Landlady broke my Spotify classification system.
I have a bunch of Spotify playlists, but one has become absolutely indispensable since I started adding to it — my hastily named That’s My Jam playlist. It’s where I drag the songs I get most excited about and want to hear over and over (well, the upbeat ones — I have a separate sad sack playlist I’m too embarrassed to share the name of). Sometimes a song jumps out at me and has to go on TMJ right away, other times I’ll decide that I like a new album and will add one of its tracks so I’ll have a lasting tether back to it. “Lasting” is the operative word there, because I would be crushed if I lost this playlist. Whenever I have trouble logging into my Spotify account, a deep-seated, panicky feeling rushes in. (I really need to back up this list somewhere, but you’re talking to the same person who puts off doing laundry until he’s wearing bathing suits for underwear, so who knows when that’ll actually happen.)
I recently started another list called Favorite Whole Albums, for releases that seem are particularly suited for front-to-back listening. Usually they’re cohesive in some meaningful way, like how Beck’s Morning Phase feels like a single idea played out over multiple tracks, or how Kendrick Lamar’s good kid, m.A.A.d city tells a story that builds from beginning to end, with interludes that need to be played in the correct order.
When I step back and look at those last two paragraphs all typed out, it’s painfully clear how helpless trying to categorize and catalog your listening really is. It’s like trying to bottle up wind with a napkin, or something — just plain insufficient when you zoom out and consider the massive musical universe and all it has to offer. Taxonomy can feel insufficient in micro sense too, as Landlady just taught me.
Marnie Stern. Where have you been all my life? Listening to the first moments of guitar-ninja Marnie Stern’s most recent album was like eating deep fried Oreos for the first time — “Holy bejeezus! How have I not gorged myself on these before?!?” — and I have Pitchfork’s new “Over/Under” series to thank for the revelation. I’d never heard of Stern, and watched her episode completely on a whim (OK, so the series’ name made me think it was about gambling, and the thought of Pitchfork employees gambling was amusing to me for some reason. As in, what would hipsters gamble on? Please leave any theories you may have in the comments below). Turns out, “Over/Under” asks famous musicians to decide if random things, like “Guitar Center Sales Dudes” and the TV show Lost, are overrated or underrated. After hearing her thoughts on Lost’s disappointing finale, penis size and Ryan Gosling, I headed to Spotify to give her self-titled album a try. Cue the deep fried Oreos. The opening seconds of “For Ash” were so explosive and chaotic and pleasing, and my mind immediately started soaking in the sound like a happy, overstimulated sponge. Stern’s music combines the technically-demanding practice of guitar tapping with constantly shifting rhythms to create colorful and exhilarating songs that transcend their technicality and make you want to scream “This is crazy and I love it!” See what I mean by trying out “For Ash” below, her episode of “Over/Under” here, and if you like what you hear, grab her eponymous album from iTunes here.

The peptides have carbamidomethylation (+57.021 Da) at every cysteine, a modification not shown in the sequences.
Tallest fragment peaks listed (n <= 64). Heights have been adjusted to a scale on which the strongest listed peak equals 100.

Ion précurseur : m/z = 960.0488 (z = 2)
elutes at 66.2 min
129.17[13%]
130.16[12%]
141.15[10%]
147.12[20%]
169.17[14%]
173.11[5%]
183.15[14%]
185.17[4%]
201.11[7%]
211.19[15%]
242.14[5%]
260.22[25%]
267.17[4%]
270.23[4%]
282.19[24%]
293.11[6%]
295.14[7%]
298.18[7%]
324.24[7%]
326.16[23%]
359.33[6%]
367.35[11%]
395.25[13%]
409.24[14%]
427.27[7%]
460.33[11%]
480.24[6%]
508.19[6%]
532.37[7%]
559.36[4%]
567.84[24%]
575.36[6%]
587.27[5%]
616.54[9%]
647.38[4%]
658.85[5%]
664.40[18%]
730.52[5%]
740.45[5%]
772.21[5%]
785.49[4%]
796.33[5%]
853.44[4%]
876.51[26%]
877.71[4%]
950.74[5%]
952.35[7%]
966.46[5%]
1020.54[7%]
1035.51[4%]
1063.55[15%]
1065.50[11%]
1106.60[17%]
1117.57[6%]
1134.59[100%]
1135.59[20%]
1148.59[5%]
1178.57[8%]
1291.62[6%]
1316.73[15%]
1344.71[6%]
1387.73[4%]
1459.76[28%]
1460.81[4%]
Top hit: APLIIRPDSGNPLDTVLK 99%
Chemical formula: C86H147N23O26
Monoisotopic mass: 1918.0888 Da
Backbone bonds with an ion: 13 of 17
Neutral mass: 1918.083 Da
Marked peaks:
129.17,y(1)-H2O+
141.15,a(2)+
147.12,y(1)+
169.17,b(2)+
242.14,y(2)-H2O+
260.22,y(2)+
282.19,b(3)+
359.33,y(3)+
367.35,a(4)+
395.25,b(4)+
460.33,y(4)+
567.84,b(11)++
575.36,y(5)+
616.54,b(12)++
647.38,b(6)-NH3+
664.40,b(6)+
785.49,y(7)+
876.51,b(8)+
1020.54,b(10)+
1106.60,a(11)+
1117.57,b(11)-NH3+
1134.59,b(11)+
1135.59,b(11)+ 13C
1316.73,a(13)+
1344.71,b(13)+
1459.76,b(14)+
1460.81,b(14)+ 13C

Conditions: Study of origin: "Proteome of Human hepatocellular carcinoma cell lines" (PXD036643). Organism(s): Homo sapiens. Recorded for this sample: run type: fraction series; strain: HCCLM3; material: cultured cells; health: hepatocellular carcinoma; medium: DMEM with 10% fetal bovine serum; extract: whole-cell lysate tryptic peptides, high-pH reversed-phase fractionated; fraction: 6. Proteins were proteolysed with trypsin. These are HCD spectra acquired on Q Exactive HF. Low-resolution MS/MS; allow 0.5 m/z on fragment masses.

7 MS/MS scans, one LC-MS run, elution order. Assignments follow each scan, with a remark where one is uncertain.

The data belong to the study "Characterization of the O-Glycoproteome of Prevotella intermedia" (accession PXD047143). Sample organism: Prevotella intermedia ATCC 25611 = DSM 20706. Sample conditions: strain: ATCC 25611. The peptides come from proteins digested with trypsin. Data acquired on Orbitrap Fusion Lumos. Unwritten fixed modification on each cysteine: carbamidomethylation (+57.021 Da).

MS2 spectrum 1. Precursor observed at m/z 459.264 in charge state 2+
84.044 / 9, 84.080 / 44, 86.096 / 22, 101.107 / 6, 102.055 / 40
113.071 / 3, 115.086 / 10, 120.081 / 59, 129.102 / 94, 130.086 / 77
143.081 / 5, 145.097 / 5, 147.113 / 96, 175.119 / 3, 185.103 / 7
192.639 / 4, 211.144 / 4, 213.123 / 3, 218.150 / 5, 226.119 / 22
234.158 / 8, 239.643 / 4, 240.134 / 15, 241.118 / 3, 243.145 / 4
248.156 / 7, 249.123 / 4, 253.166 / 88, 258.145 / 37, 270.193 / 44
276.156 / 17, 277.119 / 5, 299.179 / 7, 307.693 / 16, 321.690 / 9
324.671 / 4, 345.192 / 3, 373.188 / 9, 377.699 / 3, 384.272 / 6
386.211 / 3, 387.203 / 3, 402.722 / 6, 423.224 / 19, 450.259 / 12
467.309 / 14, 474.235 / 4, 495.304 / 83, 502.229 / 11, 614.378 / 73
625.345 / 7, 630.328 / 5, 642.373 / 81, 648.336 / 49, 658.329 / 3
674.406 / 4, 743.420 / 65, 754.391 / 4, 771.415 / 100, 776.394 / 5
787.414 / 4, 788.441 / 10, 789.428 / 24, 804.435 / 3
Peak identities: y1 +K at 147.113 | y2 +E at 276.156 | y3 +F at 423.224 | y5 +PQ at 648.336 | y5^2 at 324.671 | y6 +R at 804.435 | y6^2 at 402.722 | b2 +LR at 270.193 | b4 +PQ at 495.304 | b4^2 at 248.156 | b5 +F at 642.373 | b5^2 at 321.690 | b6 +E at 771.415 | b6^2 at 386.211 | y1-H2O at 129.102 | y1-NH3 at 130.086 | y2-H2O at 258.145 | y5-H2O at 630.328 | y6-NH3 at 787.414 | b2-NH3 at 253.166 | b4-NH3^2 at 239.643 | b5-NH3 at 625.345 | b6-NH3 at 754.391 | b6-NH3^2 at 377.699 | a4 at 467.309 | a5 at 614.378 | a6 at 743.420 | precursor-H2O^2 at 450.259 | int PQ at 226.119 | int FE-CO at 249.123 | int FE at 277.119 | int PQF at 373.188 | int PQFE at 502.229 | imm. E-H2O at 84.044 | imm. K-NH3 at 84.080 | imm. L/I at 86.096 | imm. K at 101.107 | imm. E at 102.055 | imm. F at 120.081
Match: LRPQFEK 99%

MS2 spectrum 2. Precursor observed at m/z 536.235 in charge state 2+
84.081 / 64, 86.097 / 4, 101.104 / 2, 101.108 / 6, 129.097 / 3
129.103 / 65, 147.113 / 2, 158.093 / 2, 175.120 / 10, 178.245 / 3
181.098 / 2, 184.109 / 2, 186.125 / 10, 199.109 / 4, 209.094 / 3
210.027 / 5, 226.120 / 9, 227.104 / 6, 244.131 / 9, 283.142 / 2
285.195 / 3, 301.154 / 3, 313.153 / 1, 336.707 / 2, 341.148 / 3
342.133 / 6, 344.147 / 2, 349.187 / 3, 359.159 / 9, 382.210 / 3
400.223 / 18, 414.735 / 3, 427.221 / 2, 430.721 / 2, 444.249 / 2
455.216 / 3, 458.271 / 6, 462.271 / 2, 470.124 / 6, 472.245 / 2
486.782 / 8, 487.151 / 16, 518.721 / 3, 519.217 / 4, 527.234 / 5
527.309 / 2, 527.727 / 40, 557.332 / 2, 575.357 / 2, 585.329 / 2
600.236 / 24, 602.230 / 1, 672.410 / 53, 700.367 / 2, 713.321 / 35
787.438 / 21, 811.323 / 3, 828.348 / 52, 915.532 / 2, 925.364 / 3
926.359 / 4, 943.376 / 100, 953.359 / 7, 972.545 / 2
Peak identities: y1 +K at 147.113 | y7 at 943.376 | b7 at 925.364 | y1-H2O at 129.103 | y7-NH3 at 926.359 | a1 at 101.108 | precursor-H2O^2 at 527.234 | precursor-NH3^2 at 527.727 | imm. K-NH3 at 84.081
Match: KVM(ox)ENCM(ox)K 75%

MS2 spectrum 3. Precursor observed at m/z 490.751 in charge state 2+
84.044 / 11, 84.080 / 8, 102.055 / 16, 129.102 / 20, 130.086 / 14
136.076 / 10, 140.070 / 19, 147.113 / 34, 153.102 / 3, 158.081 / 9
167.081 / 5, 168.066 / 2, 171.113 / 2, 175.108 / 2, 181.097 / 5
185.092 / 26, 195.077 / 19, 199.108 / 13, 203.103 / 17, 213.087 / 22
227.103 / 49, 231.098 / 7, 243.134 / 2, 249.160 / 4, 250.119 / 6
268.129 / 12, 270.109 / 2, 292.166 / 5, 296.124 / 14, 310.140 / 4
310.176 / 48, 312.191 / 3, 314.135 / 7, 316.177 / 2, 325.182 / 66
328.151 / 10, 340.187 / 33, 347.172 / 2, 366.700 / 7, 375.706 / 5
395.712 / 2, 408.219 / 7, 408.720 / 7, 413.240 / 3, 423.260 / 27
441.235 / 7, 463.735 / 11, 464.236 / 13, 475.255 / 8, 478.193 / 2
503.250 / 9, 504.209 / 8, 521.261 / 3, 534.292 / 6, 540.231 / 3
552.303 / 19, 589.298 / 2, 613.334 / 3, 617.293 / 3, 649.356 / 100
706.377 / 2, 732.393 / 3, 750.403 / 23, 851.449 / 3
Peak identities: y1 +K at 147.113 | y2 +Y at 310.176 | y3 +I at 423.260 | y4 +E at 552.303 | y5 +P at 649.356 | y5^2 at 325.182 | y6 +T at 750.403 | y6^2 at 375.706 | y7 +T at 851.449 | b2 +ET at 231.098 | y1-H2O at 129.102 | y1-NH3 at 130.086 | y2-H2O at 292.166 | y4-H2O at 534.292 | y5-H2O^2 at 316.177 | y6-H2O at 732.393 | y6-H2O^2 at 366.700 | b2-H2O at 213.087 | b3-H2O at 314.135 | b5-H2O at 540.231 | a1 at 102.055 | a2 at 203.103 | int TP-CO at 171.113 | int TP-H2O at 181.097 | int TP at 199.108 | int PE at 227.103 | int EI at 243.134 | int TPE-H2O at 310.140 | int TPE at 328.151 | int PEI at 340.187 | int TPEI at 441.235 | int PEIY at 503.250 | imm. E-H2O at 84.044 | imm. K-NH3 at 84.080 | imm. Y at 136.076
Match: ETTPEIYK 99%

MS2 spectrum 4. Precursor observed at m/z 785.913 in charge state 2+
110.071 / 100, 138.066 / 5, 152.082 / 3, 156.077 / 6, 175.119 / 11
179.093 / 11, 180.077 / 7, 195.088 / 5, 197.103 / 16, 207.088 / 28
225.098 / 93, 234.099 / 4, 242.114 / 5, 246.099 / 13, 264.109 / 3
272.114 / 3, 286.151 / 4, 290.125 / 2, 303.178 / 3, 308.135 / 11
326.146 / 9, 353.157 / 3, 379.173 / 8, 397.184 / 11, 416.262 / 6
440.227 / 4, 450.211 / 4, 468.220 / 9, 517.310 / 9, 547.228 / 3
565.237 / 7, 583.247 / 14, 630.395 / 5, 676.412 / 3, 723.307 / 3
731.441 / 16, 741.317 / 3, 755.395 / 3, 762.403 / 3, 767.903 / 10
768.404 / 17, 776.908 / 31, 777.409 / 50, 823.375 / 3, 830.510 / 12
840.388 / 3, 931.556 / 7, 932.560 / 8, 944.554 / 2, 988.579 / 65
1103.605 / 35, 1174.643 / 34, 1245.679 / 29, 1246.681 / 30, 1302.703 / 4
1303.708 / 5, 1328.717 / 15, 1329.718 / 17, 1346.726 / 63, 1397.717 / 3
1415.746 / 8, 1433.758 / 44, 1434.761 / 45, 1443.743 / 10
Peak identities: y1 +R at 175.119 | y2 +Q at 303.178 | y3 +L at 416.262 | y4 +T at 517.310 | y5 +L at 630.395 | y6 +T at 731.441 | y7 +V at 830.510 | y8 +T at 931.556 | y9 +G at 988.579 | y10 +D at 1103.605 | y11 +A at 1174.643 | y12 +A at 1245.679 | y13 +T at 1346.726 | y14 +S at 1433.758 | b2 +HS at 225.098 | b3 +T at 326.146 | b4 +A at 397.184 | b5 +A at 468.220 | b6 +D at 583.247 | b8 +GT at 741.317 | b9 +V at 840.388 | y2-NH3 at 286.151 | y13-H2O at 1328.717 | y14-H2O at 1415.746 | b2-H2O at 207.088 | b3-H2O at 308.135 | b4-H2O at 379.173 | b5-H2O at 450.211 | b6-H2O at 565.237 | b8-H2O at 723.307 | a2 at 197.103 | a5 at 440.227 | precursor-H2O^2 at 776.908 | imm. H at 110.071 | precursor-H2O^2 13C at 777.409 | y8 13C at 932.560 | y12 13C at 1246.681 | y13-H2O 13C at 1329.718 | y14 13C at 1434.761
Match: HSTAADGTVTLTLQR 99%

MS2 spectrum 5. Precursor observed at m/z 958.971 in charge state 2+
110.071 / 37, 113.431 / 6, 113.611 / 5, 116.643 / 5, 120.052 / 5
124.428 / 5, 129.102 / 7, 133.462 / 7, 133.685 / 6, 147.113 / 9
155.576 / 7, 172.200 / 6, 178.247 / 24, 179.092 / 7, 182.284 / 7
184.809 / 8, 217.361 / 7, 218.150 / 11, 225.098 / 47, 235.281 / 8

(Note: This is Part 3 of Spotify week. Click here for Part 1: Convenience and here for Part 2: Pricing.)